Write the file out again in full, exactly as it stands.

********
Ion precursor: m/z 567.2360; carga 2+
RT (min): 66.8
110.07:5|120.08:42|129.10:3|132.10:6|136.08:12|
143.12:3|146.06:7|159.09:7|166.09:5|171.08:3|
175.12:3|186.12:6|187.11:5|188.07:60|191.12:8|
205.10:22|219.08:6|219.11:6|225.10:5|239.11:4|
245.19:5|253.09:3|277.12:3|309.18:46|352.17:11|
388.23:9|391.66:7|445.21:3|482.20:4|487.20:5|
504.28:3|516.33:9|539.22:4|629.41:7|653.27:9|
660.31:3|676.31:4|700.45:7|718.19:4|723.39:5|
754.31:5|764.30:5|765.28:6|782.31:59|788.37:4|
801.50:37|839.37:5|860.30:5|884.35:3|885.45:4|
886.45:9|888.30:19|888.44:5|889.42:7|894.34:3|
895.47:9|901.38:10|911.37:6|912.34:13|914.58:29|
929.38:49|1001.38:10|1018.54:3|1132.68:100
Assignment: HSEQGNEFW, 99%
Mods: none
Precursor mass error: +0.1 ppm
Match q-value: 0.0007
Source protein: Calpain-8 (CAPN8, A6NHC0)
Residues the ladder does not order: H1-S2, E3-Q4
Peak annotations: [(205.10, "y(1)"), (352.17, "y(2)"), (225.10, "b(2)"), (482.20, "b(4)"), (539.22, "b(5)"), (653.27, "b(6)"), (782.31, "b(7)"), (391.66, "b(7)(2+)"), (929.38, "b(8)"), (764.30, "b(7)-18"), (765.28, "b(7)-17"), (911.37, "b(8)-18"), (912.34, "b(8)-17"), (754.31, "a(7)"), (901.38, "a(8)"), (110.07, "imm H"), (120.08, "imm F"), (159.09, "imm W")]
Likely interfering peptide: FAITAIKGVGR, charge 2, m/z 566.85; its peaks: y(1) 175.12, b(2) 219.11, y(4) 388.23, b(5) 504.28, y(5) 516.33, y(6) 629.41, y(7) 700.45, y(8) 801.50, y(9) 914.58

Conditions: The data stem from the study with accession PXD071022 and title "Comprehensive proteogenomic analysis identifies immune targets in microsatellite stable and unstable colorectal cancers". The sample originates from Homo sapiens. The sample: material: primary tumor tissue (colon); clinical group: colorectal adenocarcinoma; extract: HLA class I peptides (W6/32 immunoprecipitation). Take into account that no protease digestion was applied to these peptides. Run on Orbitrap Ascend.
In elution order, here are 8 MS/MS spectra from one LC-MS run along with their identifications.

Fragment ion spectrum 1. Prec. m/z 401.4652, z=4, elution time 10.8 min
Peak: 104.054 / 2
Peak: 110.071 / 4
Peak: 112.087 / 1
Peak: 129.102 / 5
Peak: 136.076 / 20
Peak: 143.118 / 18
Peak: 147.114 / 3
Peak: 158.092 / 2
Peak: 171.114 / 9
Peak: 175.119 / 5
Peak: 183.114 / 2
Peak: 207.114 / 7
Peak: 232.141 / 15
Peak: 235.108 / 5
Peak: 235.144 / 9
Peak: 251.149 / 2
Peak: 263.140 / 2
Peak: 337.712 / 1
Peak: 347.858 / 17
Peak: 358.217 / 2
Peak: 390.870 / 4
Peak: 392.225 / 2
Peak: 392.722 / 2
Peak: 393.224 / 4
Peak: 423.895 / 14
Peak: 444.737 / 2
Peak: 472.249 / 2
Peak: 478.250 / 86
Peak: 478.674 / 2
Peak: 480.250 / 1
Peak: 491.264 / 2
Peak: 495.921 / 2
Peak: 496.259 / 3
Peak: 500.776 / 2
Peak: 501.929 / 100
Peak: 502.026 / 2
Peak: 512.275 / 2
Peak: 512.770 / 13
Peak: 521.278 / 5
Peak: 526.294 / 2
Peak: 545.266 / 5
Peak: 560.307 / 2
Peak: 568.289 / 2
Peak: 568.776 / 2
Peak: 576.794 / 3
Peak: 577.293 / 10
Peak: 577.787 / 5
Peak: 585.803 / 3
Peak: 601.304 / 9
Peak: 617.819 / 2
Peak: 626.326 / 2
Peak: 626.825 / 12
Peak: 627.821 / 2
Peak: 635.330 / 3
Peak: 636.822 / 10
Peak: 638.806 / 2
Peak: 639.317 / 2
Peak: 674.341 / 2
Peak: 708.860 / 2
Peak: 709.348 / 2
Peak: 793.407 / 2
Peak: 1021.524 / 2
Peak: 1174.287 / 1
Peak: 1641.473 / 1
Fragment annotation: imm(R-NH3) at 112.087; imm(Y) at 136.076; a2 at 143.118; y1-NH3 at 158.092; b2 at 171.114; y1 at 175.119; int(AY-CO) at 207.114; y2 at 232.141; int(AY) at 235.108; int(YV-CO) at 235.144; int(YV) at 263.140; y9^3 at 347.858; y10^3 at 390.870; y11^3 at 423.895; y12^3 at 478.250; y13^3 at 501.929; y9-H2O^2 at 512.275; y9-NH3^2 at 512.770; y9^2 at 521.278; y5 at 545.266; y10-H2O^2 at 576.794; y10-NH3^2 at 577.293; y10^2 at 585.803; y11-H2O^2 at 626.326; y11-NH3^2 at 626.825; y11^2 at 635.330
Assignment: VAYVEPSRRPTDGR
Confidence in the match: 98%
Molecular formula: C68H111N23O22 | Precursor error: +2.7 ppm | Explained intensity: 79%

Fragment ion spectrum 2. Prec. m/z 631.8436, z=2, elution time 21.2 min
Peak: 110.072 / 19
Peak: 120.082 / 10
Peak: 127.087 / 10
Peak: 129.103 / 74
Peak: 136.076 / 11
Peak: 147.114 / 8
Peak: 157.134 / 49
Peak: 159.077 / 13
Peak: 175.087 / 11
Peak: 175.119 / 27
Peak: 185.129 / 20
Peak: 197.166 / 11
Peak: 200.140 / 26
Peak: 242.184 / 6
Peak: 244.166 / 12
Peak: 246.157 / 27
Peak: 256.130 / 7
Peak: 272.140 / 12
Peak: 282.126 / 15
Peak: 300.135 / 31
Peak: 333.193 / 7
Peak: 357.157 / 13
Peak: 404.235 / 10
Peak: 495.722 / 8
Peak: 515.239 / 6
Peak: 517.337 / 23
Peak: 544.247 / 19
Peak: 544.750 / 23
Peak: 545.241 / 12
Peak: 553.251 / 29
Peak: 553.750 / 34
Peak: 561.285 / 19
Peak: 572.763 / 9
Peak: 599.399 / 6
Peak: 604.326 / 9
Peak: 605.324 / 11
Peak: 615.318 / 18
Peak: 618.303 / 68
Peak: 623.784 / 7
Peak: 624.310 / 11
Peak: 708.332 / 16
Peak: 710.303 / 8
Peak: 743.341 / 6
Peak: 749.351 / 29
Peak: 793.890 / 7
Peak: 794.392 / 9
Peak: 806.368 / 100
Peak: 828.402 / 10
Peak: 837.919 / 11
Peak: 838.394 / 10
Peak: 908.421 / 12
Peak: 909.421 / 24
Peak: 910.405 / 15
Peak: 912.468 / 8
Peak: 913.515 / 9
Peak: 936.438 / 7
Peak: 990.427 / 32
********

Ion precursor: m/z 567.2360; carga 2+
RT (min): 66.8
110.07:5|120.08:42|129.10:3|132.10:6|136.08:12|
143.12:3|146.06:7|159.09:7|166.09:5|171.08:3|
175.12:3|186.12:6|187.11:5|188.07:60|191.12:8|
205.10:22|219.08:6|219.11:6|225.10:5|239.11:4|
245.19:5|253.09:3|277.12:3|309.18:46|352.17:11|
388.23:9|391.66:7|445.21:3|482.20:4|487.20:5|
504.28:3|516.33:9|539.22:4|629.41:7|653.27:9|
660.31:3|676.31:4|700.45:7|718.19:4|723.39:5|
754.31:5|764.30:5|765.28:6|782.31:59|788.37:4|
801.50:37|839.37:5|860.30:5|884.35:3|885.45:4|
886.45:9|888.30:19|888.44:5|889.42:7|894.34:3|
895.47:9|901.38:10|911.37:6|912.34:13|914.58:29|
929.38:49|1001.38:10|1018.54:3|1132.68:100
Assignment: HSEQGNEFW, 99%
Mods: none
Precursor mass error: +0.1 ppm
Match q-value: 0.0007
Source protein: Calpain-8 (CAPN8, A6NHC0)
Residues the ladder does not order: H1-S2, E3-Q4
Peak annotations: [(205.10, "y(1)"), (352.17, "y(2)"), (225.10, "b(2)"), (482.20, "b(4)"), (539.22, "b(5)"), (653.27, "b(6)"), (782.31, "b(7)"), (391.66, "b(7)(2+)"), (929.38, "b(8)"), (764.30, "b(7)-18"), (765.28, "b(7)-17"), (911.37, "b(8)-18"), (912.34, "b(8)-17"), (754.31, "a(7)"), (901.38, "a(8)"), (110.07, "imm H"), (120.08, "imm F"), (159.09, "imm W")]
Likely interfering peptide: FAITAIKGVGR, charge 2, m/z 566.85; its peaks: y(1) 175.12, b(2) 219.11, y(4) 388.23, b(5) 504.28, y(5) 516.33, y(6) 629.41, y(7) 700.45, y(8) 801.50, y(9) 914.58

Conditions: The data stem from the study with accession PXD071022 and title "Comprehensive proteogenomic analysis identifies immune targets in microsatellite stable and unstable colorectal cancers". The sample originates from Homo sapiens. The sample: material: primary tumor tissue (colon); clinical group: colorectal adenocarcinoma; extract: HLA class I peptides (W6/32 immunoprecipitation). Take into account that no protease digestion was applied to these peptides. Run on Orbitrap Ascend.
In elution order, here are 8 MS/MS spectra from one LC-MS run along with their identifications.

Fragment ion spectrum 1. Prec. m/z 401.4652, z=4, elution time 10.8 min
Peak: 104.054 / 2
Peak: 110.071 / 4
Peak: 112.087 / 1
Peak: 129.102 / 5
Peak: 136.076 / 20
Peak: 143.118 / 18
Peak: 147.114 / 3
Peak: 158.092 / 2
Peak: 171.114 / 9
Peak: 175.119 / 5
Peak: 183.114 / 2
Peak: 207.114 / 7
Peak: 232.141 / 15
Peak: 235.108 / 5
Peak: 235.144 / 9
Peak: 251.149 / 2
Peak: 263.140 / 2
Peak: 337.712 / 1
Peak: 347.858 / 17
Peak: 358.217 / 2
Peak: 390.870 / 4
Peak: 392.225 / 2
Peak: 392.722 / 2
Peak: 393.224 / 4
Peak: 423.895 / 14
Peak: 444.737 / 2
Peak: 472.249 / 2
Peak: 478.250 / 86
Peak: 478.674 / 2
Peak: 480.250 / 1
Peak: 491.264 / 2
Peak: 495.921 / 2
Peak: 496.259 / 3
Peak: 500.776 / 2
Peak: 501.929 / 100
Peak: 502.026 / 2
Peak: 512.275 / 2
Peak: 512.770 / 13
Peak: 521.278 / 5
Peak: 526.294 / 2
Peak: 545.266 / 5
Peak: 560.307 / 2
Peak: 568.289 / 2
Peak: 568.776 / 2
Peak: 576.794 / 3
Peak: 577.293 / 10
Peak: 577.787 / 5
Peak: 585.803 / 3
Peak: 601.304 / 9
Peak: 617.819 / 2
Peak: 626.326 / 2
Peak: 626.825 / 12
Peak: 627.821 / 2
Peak: 635.330 / 3
Peak: 636.822 / 10
Peak: 638.806 / 2
Peak: 639.317 / 2
Peak: 674.341 / 2
Peak: 708.860 / 2
Peak: 709.348 / 2
Peak: 793.407 / 2
Peak: 1021.524 / 2
Peak: 1174.287 / 1
Peak: 1641.473 / 1
Fragment annotation: imm(R-NH3) at 112.087; imm(Y) at 136.076; a2 at 143.118; y1-NH3 at 158.092; b2 at 171.114; y1 at 175.119; int(AY-CO) at 207.114; y2 at 232.141; int(AY) at 235.108; int(YV-CO) at 235.144; int(YV) at 263.140; y9^3 at 347.858; y10^3 at 390.870; y11^3 at 423.895; y12^3 at 478.250; y13^3 at 501.929; y9-H2O^2 at 512.275; y9-NH3^2 at 512.770; y9^2 at 521.278; y5 at 545.266; y10-H2O^2 at 576.794; y10-NH3^2 at 577.293; y10^2 at 585.803; y11-H2O^2 at 626.326; y11-NH3^2 at 626.825; y11^2 at 635.330
Assignment: VAYVEPSRRPTDGR
Confidence in the match: 98%
Molecular formula: C68H111N23O22 | Precursor error: +2.7 ppm | Explained intensity: 79%

Fragment ion spectrum 2. Prec. m/z 631.8436, z=2, elution time 21.2 min
Peak: 110.072 / 19
Peak: 120.082 / 10
Peak: 127.087 / 10
Peak: 129.103 / 74
Peak: 136.076 / 11
Peak: 147.114 / 8
Peak: 157.134 / 49
Peak: 159.077 / 13
Peak: 175.087 / 11
Peak: 175.119 / 27
Peak: 185.129 / 20
Peak: 197.166 / 11
Peak: 200.140 / 26
Peak: 242.184 / 6
Peak: 244.166 / 12
Peak: 246.157 / 27
Peak: 256.130 / 7
Peak: 272.140 / 12
Peak: 282.126 / 15
Peak: 300.135 / 31
Peak: 333.193 / 7
Peak: 357.157 / 13
Peak: 404.235 / 10
Peak: 495.722 / 8
Peak: 515.239 / 6
Peak: 517.337 / 23
Peak: 544.247 / 19
Peak: 544.750 / 23
Peak: 545.241 / 12
Peak: 553.251 / 29
Peak: 553.750 / 34
Peak: 561.285 / 19
Peak: 572.763 / 9
Peak: 599.399 / 6
Peak: 604.326 / 9
Peak: 605.324 / 11
Peak: 615.318 / 18
Peak: 618.303 / 68
Peak: 623.784 / 7
Peak: 624.310 / 11
Peak: 708.332 / 16
Peak: 710.303 / 8
Peak: 743.341 / 6
Peak: 749.351 / 29
Peak: 793.890 / 7
Peak: 794.392 / 9
Peak: 806.368 / 100
Peak: 828.402 / 10
Peak: 837.919 / 11
Peak: 838.394 / 10
Peak: 908.421 / 12
Peak: 909.421 / 24
Peak: 910.405 / 15
Peak: 912.468 / 8
Peak: 913.515 / 9
Peak: 936.438 / 7
Peak: 990.427 / 32